FEW people would work into their 70s without retirement crossing their minds, but the lads from iconic rock 'n' roll band The Searchers still like to keep a hectic schedule.
Formed in 1959 (before even The Rolling Stones had played a gig), The Searchers are now celebrating their 50th World Tour Anniversary this year with an international tour, stopping by the Lighthouse Theatre on February 3.
Legendary rockers Bruce Springsteen, Tom Petty, Marshall Crenshaw and The Byrds acknowledge their debt to The Searchers, whose hit songs Sweets For My Sweet, Sugar And Spice, Needles And Pins, Love Potion Number 9 and Don't Throw Your Love Away, have contributed enormously to the British music industry, with record sales well in excess of 40 million.
The group has toured Down Under each year since 2000 and bassist Frank Allen, aged 69, insists there's no talk of slowing down from the blokes who, along with The Beatles, were a key part of the 1960s Liverpool scene.
"I was brought up with that work ethic and it wouldn't occur to me not to work," he told Offbeat.
"(Guitarist) John McNally is 71 and doesn't look it we both feel about 25.
"We never stop touring.
"The most time we take off in a year is a two-week holiday period.
"We attract a good loyal crowd so we're very popular on the level of circuit we play and we enjoy what we do, so we love working.
"A lot of bands don't work that much."
Allen said the group's old school approach had kept them in show business as the industry evolved over the decades.
"When we were successful it was still very basic, not like now," he said.
"We weren't living in luxury, being choreographed and groomed all over the place.
"We didn't have minders, there weren't paparazzi around, we were just lucky amateurs."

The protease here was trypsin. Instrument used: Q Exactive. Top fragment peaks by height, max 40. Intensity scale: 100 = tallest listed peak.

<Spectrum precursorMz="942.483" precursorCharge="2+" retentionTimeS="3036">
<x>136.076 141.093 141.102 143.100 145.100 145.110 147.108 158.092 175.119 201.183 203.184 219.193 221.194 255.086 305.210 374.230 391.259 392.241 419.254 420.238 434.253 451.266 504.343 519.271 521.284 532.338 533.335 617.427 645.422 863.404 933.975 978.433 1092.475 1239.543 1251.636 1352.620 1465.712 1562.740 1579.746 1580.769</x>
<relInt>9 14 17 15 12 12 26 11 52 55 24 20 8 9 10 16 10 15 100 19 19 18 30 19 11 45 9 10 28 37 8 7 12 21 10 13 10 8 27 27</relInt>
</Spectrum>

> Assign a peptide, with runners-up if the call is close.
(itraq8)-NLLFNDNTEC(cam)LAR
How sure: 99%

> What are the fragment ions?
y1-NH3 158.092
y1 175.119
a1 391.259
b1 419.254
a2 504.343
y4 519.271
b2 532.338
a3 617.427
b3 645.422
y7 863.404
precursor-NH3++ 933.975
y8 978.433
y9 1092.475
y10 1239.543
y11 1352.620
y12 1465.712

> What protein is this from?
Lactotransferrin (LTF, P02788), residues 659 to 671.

While he still enjoys new music, citing The Killers as one of his recent favourites, Allen says he struggles to relate to the new generation of pop stars and the notion of reality TV fame.
"Music today and the attitude behind it is so serious and money orientated," he said.
"Everyone wants to be rich and famous at any cost without having anything to be famous about.
"We've lost the amateurish enthusiasm and spontaneity. Successful people on shows like X Factor expect they will go into arena tours where people take them over, decide what clothes they wear and what tunes they do, with banks of dancers behind them.
"Sadly one thing disappoints me an awful lot is pre-recorded and lip-synched huge acts that don't even sing at all, but that's what kids are brought up with."
The 1960s, as Allen remembers it, represented a time when the Baby Boomers' teenage fandom took over and made rock 'n' roll a worldwide sensation.
"Kids had money for first the time, they had the Kennedys in the White House and there was social, economic, political change just a new freedom for people everywhere," he said.
"The Beatles kicked the doors open and Britain ruled the world.
"Bands later didn't have that impact."
Allen promises a fun and interactive live show with The Searchers recounting stories from their heyday which included an Australian tour with The Rolling Stones in 1966.
"The Rolling Stones were sailing through the tour with no controversy whatsoever, but we were having a nightmare with our drummer Chris Curtis carrying pills in his bag, collapsing in a TV shooting one day at the Sydney stadium and acting very threatening towards a producer," he said.
"We went back to the hotel and flushed all his pills down the toilet. We all wore suits, we were the clean cut Searchers almost in the middle of a drug scandal while the Stones were sailing through like Mother Teresa."